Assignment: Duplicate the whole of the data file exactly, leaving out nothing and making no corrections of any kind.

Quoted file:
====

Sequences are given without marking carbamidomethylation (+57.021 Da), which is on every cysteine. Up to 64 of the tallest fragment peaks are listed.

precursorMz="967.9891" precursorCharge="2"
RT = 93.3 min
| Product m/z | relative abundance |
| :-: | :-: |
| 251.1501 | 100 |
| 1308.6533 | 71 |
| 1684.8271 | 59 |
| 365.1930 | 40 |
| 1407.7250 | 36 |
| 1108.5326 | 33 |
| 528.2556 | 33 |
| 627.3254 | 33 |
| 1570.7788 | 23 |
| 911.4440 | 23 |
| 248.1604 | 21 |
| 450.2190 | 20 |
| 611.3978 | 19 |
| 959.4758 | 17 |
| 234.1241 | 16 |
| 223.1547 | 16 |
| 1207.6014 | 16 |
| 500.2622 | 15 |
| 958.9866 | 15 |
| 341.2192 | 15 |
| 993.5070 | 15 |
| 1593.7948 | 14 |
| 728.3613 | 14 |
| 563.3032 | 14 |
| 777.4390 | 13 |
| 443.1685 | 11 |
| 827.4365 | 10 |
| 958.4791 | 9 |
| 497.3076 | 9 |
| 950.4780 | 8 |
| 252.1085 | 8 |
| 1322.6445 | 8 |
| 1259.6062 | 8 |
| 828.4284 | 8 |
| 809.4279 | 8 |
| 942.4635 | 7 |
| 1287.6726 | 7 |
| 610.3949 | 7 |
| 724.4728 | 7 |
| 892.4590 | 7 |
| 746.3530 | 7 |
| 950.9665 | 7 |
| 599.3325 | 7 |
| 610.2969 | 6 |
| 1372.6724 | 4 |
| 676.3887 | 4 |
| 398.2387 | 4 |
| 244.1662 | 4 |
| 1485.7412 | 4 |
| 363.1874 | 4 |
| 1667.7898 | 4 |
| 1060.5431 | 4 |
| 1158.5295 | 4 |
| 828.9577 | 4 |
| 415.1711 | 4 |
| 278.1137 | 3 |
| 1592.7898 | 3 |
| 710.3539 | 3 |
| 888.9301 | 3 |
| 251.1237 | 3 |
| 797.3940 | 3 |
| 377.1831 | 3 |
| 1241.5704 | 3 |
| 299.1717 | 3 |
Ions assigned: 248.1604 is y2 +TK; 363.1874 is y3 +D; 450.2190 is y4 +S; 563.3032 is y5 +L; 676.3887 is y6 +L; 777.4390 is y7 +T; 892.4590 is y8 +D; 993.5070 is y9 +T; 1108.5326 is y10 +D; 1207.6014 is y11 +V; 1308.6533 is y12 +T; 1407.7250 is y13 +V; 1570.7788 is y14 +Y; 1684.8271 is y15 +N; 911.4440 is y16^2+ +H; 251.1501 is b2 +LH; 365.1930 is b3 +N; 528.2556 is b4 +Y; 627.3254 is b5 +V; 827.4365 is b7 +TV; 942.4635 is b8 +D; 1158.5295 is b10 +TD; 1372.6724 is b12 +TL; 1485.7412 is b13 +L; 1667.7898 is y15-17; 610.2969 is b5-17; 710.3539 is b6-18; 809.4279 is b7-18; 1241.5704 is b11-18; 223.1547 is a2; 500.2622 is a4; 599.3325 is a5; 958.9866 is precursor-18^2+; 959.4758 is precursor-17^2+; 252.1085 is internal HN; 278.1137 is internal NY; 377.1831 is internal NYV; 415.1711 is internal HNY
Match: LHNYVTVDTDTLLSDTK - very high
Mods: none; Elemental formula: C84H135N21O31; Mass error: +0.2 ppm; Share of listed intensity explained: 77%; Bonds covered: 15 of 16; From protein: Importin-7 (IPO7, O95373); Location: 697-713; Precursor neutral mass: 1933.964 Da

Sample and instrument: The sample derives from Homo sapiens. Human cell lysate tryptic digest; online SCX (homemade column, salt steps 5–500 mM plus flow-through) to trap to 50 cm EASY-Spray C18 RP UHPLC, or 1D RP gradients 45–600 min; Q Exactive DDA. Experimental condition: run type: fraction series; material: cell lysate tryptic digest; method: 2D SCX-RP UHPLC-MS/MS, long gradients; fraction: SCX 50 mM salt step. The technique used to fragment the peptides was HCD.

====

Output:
Sequences are given without marking carbamidomethylation (+57.021 Da), which is on every cysteine. Up to 64 of the tallest fragment peaks are listed.

precursorMz="967.9891" precursorCharge="2"
RT = 93.3 min
| Product m/z | relative abundance |
| :-: | :-: |
| 251.1501 | 100 |
| 1308.6533 | 71 |
| 1684.8271 | 59 |
| 365.1930 | 40 |
| 1407.7250 | 36 |
| 1108.5326 | 33 |
| 528.2556 | 33 |
| 627.3254 | 33 |
| 1570.7788 | 23 |
| 911.4440 | 23 |
| 248.1604 | 21 |
| 450.2190 | 20 |
| 611.3978 | 19 |
| 959.4758 | 17 |
| 234.1241 | 16 |
| 223.1547 | 16 |
| 1207.6014 | 16 |
| 500.2622 | 15 |
| 958.9866 | 15 |
| 341.2192 | 15 |
| 993.5070 | 15 |
| 1593.7948 | 14 |
| 728.3613 | 14 |
| 563.3032 | 14 |
| 777.4390 | 13 |
| 443.1685 | 11 |
| 827.4365 | 10 |
| 958.4791 | 9 |
| 497.3076 | 9 |
| 950.4780 | 8 |
| 252.1085 | 8 |
| 1322.6445 | 8 |
| 1259.6062 | 8 |
| 828.4284 | 8 |
| 809.4279 | 8 |
| 942.4635 | 7 |
| 1287.6726 | 7 |
| 610.3949 | 7 |
| 724.4728 | 7 |
| 892.4590 | 7 |
| 746.3530 | 7 |
| 950.9665 | 7 |
| 599.3325 | 7 |
| 610.2969 | 6 |
| 1372.6724 | 4 |
| 676.3887 | 4 |
| 398.2387 | 4 |
| 244.1662 | 4 |
| 1485.7412 | 4 |
| 363.1874 | 4 |
| 1667.7898 | 4 |
| 1060.5431 | 4 |
| 1158.5295 | 4 |
| 828.9577 | 4 |
| 415.1711 | 4 |
| 278.1137 | 3 |
| 1592.7898 | 3 |
| 710.3539 | 3 |
| 888.9301 | 3 |
| 251.1237 | 3 |
| 797.3940 | 3 |
| 377.1831 | 3 |
| 1241.5704 | 3 |
| 299.1717 | 3 |
Ions assigned: 248.1604 is y2 +TK; 363.1874 is y3 +D; 450.2190 is y4 +S; 563.3032 is y5 +L; 676.3887 is y6 +L; 777.4390 is y7 +T; 892.4590 is y8 +D; 993.5070 is y9 +T; 1108.5326 is y10 +D; 1207.6014 is y11 +V; 1308.6533 is y12 +T; 1407.7250 is y13 +V; 1570.7788 is y14 +Y; 1684.8271 is y15 +N; 911.4440 is y16^2+ +H; 251.1501 is b2 +LH; 365.1930 is b3 +N; 528.2556 is b4 +Y; 627.3254 is b5 +V; 827.4365 is b7 +TV; 942.4635 is b8 +D; 1158.5295 is b10 +TD; 1372.6724 is b12 +TL; 1485.7412 is b13 +L; 1667.7898 is y15-17; 610.2969 is b5-17; 710.3539 is b6-18; 809.4279 is b7-18; 1241.5704 is b11-18; 223.1547 is a2; 500.2622 is a4; 599.3325 is a5; 958.9866 is precursor-18^2+; 959.4758 is precursor-17^2+; 252.1085 is internal HN; 278.1137 is internal NY; 377.1831 is internal NYV; 415.1711 is internal HNY
Match: LHNYVTVDTDTLLSDTK - very high
Mods: none; Elemental formula: C84H135N21O31; Mass error: +0.2 ppm; Share of listed intensity explained: 77%; Bonds covered: 15 of 16; From protein: Importin-7 (IPO7, O95373); Location: 697-713; Precursor neutral mass: 1933.964 Da

Sample and instrument: The sample derives from Homo sapiens. Human cell lysate tryptic digest; online SCX (homemade column, salt steps 5–500 mM plus flow-through) to trap to 50 cm EASY-Spray C18 RP UHPLC, or 1D RP gradients 45–600 min; Q Exactive DDA. Experimental condition: run type: fraction series; material: cell lysate tryptic digest; method: 2D SCX-RP UHPLC-MS/MS, long gradients; fraction: SCX 50 mM salt step. The technique used to fragment the peptides was HCD.